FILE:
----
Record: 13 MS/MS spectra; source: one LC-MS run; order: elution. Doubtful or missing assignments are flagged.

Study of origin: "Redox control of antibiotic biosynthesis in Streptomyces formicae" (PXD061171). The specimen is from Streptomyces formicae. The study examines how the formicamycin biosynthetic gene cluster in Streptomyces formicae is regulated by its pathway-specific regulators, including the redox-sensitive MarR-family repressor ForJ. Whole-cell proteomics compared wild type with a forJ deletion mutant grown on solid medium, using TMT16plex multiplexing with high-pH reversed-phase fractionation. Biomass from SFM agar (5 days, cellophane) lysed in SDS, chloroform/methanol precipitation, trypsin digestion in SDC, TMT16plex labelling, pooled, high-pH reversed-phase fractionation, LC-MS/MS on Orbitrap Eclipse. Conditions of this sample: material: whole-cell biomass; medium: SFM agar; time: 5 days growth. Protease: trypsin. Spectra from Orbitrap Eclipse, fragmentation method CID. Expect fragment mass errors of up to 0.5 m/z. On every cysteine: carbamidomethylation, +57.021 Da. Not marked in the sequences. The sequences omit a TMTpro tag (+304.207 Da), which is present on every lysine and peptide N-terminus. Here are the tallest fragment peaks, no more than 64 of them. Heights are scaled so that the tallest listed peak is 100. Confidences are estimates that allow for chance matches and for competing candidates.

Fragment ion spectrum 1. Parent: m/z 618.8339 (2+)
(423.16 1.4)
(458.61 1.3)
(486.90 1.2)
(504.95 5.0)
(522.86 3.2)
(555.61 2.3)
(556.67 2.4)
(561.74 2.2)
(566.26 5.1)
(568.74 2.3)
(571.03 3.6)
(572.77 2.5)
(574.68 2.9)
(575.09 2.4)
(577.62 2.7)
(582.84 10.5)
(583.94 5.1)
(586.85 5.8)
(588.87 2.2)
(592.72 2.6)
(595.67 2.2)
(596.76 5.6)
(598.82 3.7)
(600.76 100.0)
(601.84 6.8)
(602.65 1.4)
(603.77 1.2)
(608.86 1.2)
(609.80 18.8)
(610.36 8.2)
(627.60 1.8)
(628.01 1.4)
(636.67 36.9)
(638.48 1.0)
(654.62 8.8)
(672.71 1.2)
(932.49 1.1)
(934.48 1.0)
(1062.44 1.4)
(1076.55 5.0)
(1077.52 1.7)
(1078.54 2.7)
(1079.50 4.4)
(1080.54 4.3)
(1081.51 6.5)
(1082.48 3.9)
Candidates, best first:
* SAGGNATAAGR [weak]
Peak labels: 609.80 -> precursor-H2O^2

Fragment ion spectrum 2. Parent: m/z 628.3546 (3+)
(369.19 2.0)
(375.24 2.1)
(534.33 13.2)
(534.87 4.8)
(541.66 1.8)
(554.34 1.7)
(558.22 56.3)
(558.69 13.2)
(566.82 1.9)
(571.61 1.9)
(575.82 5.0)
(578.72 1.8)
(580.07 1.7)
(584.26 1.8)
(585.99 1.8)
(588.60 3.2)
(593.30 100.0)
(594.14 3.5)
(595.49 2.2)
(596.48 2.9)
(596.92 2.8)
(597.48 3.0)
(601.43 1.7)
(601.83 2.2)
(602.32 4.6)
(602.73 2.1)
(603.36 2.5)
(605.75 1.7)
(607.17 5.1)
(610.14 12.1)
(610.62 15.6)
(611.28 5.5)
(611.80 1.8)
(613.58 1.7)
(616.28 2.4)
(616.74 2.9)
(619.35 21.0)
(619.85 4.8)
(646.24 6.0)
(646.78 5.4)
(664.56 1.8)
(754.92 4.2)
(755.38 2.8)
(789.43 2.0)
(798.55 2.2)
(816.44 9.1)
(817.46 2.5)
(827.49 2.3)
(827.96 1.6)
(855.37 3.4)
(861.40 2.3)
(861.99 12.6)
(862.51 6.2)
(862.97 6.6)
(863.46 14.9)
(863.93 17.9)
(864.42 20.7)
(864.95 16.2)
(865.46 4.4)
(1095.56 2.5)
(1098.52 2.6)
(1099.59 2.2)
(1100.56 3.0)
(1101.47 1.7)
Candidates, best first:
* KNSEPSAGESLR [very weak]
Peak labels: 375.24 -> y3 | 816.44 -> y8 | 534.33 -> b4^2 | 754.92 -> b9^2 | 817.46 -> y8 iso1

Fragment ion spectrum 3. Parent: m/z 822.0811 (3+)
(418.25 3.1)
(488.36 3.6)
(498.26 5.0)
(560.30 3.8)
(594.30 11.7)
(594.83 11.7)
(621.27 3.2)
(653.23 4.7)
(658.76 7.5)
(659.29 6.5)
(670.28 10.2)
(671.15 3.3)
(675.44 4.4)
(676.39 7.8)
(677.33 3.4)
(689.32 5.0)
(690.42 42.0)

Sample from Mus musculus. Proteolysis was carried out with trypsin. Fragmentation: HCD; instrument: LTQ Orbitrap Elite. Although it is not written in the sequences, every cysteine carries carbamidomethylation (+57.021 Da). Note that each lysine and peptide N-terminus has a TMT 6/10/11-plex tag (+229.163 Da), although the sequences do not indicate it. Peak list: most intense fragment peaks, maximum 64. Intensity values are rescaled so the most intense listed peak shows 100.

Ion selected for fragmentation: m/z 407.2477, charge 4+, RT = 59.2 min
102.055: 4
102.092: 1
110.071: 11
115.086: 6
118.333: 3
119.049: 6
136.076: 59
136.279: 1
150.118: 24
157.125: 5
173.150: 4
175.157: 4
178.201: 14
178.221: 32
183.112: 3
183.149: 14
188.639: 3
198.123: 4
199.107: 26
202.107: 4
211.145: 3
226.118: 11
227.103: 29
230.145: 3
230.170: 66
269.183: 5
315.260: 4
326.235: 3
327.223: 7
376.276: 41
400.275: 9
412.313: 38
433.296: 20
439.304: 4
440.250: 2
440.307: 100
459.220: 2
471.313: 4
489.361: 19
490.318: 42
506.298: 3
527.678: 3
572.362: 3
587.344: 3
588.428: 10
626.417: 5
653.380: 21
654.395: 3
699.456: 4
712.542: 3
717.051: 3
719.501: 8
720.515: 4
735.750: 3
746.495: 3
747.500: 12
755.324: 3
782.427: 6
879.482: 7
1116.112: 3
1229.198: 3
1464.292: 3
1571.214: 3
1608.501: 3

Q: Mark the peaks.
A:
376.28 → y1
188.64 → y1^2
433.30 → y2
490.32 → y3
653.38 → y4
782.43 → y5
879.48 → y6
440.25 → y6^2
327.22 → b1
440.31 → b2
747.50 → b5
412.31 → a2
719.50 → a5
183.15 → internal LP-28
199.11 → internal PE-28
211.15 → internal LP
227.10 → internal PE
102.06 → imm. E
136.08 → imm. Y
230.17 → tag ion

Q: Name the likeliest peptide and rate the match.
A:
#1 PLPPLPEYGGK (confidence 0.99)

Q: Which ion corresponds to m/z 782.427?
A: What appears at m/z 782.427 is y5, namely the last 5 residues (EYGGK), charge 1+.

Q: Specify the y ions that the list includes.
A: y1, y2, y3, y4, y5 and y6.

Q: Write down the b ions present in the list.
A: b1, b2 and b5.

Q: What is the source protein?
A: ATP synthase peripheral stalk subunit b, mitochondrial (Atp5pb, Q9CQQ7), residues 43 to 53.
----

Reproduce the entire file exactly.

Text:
Record: 13 MS/MS spectra; source: one LC-MS run; order: elution. Doubtful or missing assignments are flagged.

Study of origin: "Redox control of antibiotic biosynthesis in Streptomyces formicae" (PXD061171). The specimen is from Streptomyces formicae. The study examines how the formicamycin biosynthetic gene cluster in Streptomyces formicae is regulated by its pathway-specific regulators, including the redox-sensitive MarR-family repressor ForJ. Whole-cell proteomics compared wild type with a forJ deletion mutant grown on solid medium, using TMT16plex multiplexing with high-pH reversed-phase fractionation. Biomass from SFM agar (5 days, cellophane) lysed in SDS, chloroform/methanol precipitation, trypsin digestion in SDC, TMT16plex labelling, pooled, high-pH reversed-phase fractionation, LC-MS/MS on Orbitrap Eclipse. Conditions of this sample: material: whole-cell biomass; medium: SFM agar; time: 5 days growth. Protease: trypsin. Spectra from Orbitrap Eclipse, fragmentation method CID. Expect fragment mass errors of up to 0.5 m/z. On every cysteine: carbamidomethylation, +57.021 Da. Not marked in the sequences. The sequences omit a TMTpro tag (+304.207 Da), which is present on every lysine and peptide N-terminus. Here are the tallest fragment peaks, no more than 64 of them. Heights are scaled so that the tallest listed peak is 100. Confidences are estimates that allow for chance matches and for competing candidates.

Fragment ion spectrum 1. Parent: m/z 618.8339 (2+)
(423.16 1.4)
(458.61 1.3)
(486.90 1.2)
(504.95 5.0)
(522.86 3.2)
(555.61 2.3)
(556.67 2.4)
(561.74 2.2)
(566.26 5.1)
(568.74 2.3)
(571.03 3.6)
(572.77 2.5)
(574.68 2.9)
(575.09 2.4)
(577.62 2.7)
(582.84 10.5)
(583.94 5.1)
(586.85 5.8)
(588.87 2.2)
(592.72 2.6)
(595.67 2.2)
(596.76 5.6)
(598.82 3.7)
(600.76 100.0)
(601.84 6.8)
(602.65 1.4)
(603.77 1.2)
(608.86 1.2)
(609.80 18.8)
(610.36 8.2)
(627.60 1.8)
(628.01 1.4)
(636.67 36.9)
(638.48 1.0)
(654.62 8.8)
(672.71 1.2)
(932.49 1.1)
(934.48 1.0)
(1062.44 1.4)
(1076.55 5.0)
(1077.52 1.7)
(1078.54 2.7)
(1079.50 4.4)
(1080.54 4.3)
(1081.51 6.5)
(1082.48 3.9)
Candidates, best first:
* SAGGNATAAGR [weak]
Peak labels: 609.80 -> precursor-H2O^2

Fragment ion spectrum 2. Parent: m/z 628.3546 (3+)
(369.19 2.0)
(375.24 2.1)
(534.33 13.2)
(534.87 4.8)
(541.66 1.8)
(554.34 1.7)
(558.22 56.3)
(558.69 13.2)
(566.82 1.9)
(571.61 1.9)
(575.82 5.0)
(578.72 1.8)
(580.07 1.7)
(584.26 1.8)
(585.99 1.8)
(588.60 3.2)
(593.30 100.0)
(594.14 3.5)
(595.49 2.2)
(596.48 2.9)
(596.92 2.8)
(597.48 3.0)
(601.43 1.7)
(601.83 2.2)
(602.32 4.6)
(602.73 2.1)
(603.36 2.5)
(605.75 1.7)
(607.17 5.1)
(610.14 12.1)
(610.62 15.6)
(611.28 5.5)
(611.80 1.8)
(613.58 1.7)
(616.28 2.4)
(616.74 2.9)
(619.35 21.0)
(619.85 4.8)
(646.24 6.0)
(646.78 5.4)
(664.56 1.8)
(754.92 4.2)
(755.38 2.8)
(789.43 2.0)
(798.55 2.2)
(816.44 9.1)
(817.46 2.5)
(827.49 2.3)
(827.96 1.6)
(855.37 3.4)
(861.40 2.3)
(861.99 12.6)
(862.51 6.2)
(862.97 6.6)
(863.46 14.9)
(863.93 17.9)
(864.42 20.7)
(864.95 16.2)
(865.46 4.4)
(1095.56 2.5)
(1098.52 2.6)
(1099.59 2.2)
(1100.56 3.0)
(1101.47 1.7)
Candidates, best first:
* KNSEPSAGESLR [very weak]
Peak labels: 375.24 -> y3 | 816.44 -> y8 | 534.33 -> b4^2 | 754.92 -> b9^2 | 817.46 -> y8 iso1

Fragment ion spectrum 3. Parent: m/z 822.0811 (3+)
(418.25 3.1)
(488.36 3.6)
(498.26 5.0)
(560.30 3.8)
(594.30 11.7)
(594.83 11.7)
(621.27 3.2)
(653.23 4.7)
(658.76 7.5)
(659.29 6.5)
(670.28 10.2)
(671.15 3.3)
(675.44 4.4)
(676.39 7.8)
(677.33 3.4)
(689.32 5.0)
(690.42 42.0)

Sample from Mus musculus. Proteolysis was carried out with trypsin. Fragmentation: HCD; instrument: LTQ Orbitrap Elite. Although it is not written in the sequences, every cysteine carries carbamidomethylation (+57.021 Da). Note that each lysine and peptide N-terminus has a TMT 6/10/11-plex tag (+229.163 Da), although the sequences do not indicate it. Peak list: most intense fragment peaks, maximum 64. Intensity values are rescaled so the most intense listed peak shows 100.

Ion selected for fragmentation: m/z 407.2477, charge 4+, RT = 59.2 min
102.055: 4
102.092: 1
110.071: 11
115.086: 6
118.333: 3
119.049: 6
136.076: 59
136.279: 1
150.118: 24
157.125: 5
173.150: 4
175.157: 4
178.201: 14
178.221: 32
183.112: 3
183.149: 14
188.639: 3
198.123: 4
199.107: 26
202.107: 4
211.145: 3
226.118: 11
227.103: 29
230.145: 3
230.170: 66
269.183: 5
315.260: 4
326.235: 3
327.223: 7
376.276: 41
400.275: 9
412.313: 38
433.296: 20
439.304: 4
440.250: 2
440.307: 100
459.220: 2
471.313: 4
489.361: 19
490.318: 42
506.298: 3
527.678: 3
572.362: 3
587.344: 3
588.428: 10
626.417: 5
653.380: 21
654.395: 3
699.456: 4
712.542: 3
717.051: 3
719.501: 8
720.515: 4
735.750: 3
746.495: 3
747.500: 12
755.324: 3
782.427: 6
879.482: 7
1116.112: 3
1229.198: 3
1464.292: 3
1571.214: 3
1608.501: 3

Q: Mark the peaks.
A:
376.28 → y1
188.64 → y1^2
433.30 → y2
490.32 → y3
653.38 → y4
782.43 → y5
879.48 → y6
440.25 → y6^2
327.22 → b1
440.31 → b2
747.50 → b5
412.31 → a2
719.50 → a5
183.15 → internal LP-28
199.11 → internal PE-28
211.15 → internal LP
227.10 → internal PE
102.06 → imm. E
136.08 → imm. Y
230.17 → tag ion

Q: Name the likeliest peptide and rate the match.
A:
#1 PLPPLPEYGGK (confidence 0.99)

Q: Which ion corresponds to m/z 782.427?
A: What appears at m/z 782.427 is y5, namely the last 5 residues (EYGGK), charge 1+.

Q: Specify the y ions that the list includes.
A: y1, y2, y3, y4, y5 and y6.

Q: Write down the b ions present in the list.
A: b1, b2 and b5.

Q: What is the source protein?
A: ATP synthase peripheral stalk subunit b, mitochondrial (Atp5pb, Q9CQQ7), residues 43 to 53.